If you work outside the city centre on a retail park or if your office has parking in the centre, you could miss the majority of morning traffic if you timed your start time right like I did, but, if you do need to rely on parking in a car park or anywhere nearby, it will add a considerable amount of time to your journey.
Travelling home, from the moment I got in my car at 4.45pm to the moment I got home took exactly one hour of usual delays and no unexpected disruption.
Start time : 6.45am
End time : 8.50am
Overall journey time: Two hours and five minutes
In two hours and five minutes I could have driven to Bristol and back again. I could have got as far Reading in a car. I would have gotten to Pen Y Fan in Brecon, parked and made a good start walking up the mountain in that time.
It is safe to say I won’t be getting the bus again.
I knew this was going to be the option that took the longest but not everyone has access to a car or lives in walking distance of a train station so I wanted to test how long it would take if I was in that position.
The good thing about catching the bus is that for most people, there is almost always a bus stop within walking distance of their house.
There is a bus stop in my street and but that isn’t served by the 122 that goes to Cardiff from Tonypandy but I still had only a short walk to the stop on top of Cymmer Hill – which if you know the area well, isn’t the most pleasant of walks.
The bus, which was supposed to show up at five to seven, turned up ten minutes late .
The first half of the journey was fine and there was no traffic delaying the route until the bus arrived at the Plasdwr development on Llantrisant Road.
At this point, I had already been on the bus about an hour, so if you work in that area of Cardiff, the bus isn’t that bad of an option if you don’t have access to a car or would like a more environmentally friendly option.
However, if you work in the city centre, I would advise to avoid the bus at all costs.
The 122 service also serves parts of Cardiff like Danescourt and Llandaff which adds a considerable amount of time onto the journey. Many other bus routes that serve Cardiff from other parts of the valleys also stop through the suburbs, so unless that is where you work, it isn’t the best option.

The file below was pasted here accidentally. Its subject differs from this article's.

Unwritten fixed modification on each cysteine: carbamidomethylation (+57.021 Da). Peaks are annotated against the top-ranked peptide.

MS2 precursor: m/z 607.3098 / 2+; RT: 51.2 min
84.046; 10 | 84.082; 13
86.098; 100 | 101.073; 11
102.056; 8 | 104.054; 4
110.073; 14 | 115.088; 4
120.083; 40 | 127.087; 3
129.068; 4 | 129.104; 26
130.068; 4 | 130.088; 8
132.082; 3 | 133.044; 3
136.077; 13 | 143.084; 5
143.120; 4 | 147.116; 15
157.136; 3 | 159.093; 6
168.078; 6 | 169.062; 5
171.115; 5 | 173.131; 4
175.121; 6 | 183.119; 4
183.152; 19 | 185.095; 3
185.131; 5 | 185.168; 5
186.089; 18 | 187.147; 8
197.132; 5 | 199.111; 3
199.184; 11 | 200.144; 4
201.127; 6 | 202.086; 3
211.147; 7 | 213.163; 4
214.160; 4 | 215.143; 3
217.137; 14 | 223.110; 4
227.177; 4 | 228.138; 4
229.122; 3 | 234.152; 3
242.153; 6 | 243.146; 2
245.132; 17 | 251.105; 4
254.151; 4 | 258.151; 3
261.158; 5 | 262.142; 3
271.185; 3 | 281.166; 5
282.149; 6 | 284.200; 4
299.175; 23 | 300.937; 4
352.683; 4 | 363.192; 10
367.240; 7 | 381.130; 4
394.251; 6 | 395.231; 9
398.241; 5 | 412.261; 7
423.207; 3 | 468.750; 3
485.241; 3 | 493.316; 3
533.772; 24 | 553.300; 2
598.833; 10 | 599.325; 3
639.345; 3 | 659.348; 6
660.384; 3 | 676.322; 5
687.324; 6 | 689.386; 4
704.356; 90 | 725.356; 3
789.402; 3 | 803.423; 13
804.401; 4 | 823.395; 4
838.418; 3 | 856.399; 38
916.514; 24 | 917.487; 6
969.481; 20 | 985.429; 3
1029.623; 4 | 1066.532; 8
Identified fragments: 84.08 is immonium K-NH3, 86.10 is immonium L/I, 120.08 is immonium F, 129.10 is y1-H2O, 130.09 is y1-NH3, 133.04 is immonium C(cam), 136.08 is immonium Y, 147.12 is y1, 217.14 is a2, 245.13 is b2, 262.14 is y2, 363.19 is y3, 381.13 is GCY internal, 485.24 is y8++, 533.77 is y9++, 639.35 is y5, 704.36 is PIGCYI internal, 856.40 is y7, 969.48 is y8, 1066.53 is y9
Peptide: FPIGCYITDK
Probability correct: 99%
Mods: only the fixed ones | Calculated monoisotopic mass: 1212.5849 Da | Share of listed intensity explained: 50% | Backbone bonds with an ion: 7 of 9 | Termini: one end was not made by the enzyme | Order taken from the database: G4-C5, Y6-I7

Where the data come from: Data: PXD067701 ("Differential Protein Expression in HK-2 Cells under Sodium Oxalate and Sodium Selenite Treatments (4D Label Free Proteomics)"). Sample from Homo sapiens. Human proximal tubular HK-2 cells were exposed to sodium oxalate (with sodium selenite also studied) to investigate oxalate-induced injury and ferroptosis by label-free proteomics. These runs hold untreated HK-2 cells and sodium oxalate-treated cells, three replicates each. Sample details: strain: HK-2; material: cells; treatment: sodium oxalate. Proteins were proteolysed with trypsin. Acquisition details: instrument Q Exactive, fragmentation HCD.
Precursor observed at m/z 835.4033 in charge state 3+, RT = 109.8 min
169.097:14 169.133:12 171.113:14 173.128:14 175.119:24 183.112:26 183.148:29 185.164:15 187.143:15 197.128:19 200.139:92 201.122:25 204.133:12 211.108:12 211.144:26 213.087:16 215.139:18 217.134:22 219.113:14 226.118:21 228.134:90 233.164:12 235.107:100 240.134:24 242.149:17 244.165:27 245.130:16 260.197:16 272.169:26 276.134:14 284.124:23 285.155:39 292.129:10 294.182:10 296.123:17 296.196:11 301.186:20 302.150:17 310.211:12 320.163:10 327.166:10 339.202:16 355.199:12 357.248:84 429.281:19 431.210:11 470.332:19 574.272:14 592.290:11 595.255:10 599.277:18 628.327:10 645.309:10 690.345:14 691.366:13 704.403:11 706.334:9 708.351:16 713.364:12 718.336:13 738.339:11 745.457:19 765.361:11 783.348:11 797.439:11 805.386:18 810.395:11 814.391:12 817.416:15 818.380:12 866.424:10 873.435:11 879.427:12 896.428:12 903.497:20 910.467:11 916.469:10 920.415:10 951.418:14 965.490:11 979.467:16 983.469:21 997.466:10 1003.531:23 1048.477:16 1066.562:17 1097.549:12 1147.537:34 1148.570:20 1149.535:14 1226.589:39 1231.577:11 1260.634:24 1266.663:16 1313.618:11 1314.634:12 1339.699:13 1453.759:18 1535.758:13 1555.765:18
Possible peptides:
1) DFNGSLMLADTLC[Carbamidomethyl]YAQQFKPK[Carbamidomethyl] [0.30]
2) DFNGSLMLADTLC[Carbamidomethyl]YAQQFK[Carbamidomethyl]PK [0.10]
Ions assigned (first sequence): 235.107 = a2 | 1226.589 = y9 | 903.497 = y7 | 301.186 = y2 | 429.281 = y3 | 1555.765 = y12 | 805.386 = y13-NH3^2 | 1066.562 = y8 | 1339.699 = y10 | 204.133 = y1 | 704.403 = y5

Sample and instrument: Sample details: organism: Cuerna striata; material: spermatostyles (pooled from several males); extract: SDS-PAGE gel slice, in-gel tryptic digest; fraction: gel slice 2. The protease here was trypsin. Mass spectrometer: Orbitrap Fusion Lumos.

I decided to not attempt the bus home as I couldn’t face another gruelling two hours of travelling.
If you time it right, and are lucky enough to not get caught up in any delays due to a collision, then driving is the fastest way to get to Cardiff.
However, if you do get caught up in any delays, that short journey time could go from 40 minutes to one hour and a half pretty fast.
Also, if you don’t have access to a work car park, you will spend anything from £35-£60 on parking a week, on top of the petrol you put in your car.
This option is also the least environmentally friendly, especially if you are a solo commuter contributing to a city which is already over-congested.
Out of the journeys I took this week, the one I most preferred was the train. Transport For Wales’ reputation hasn’t been the best since it took over from Arriva last year but in my opinion, I would rather sit on a delayed train where I can read a book or check my emails than be stuck in traffic unable to move anywhere.
It is also the cheaper, a weekly ticket from Porth to Cardiff Central costs £25.20, a monthly ticket is £96.80, which works out up to £35 cheaper than paying for a car park, and that is without taking into consideration fuel costs.
Not every train journey goes as smoothly as mine did though, and the valley lines are often hit the worst by delays and overcrowding.
The Treherbert and Pontypridd lines are expected to increase in capacity when new trains arrive, but the new Class 769s won’t arrive until the next year.
So let’s hope that the commute to Cardiff will get easier as more investment in the rail system is made.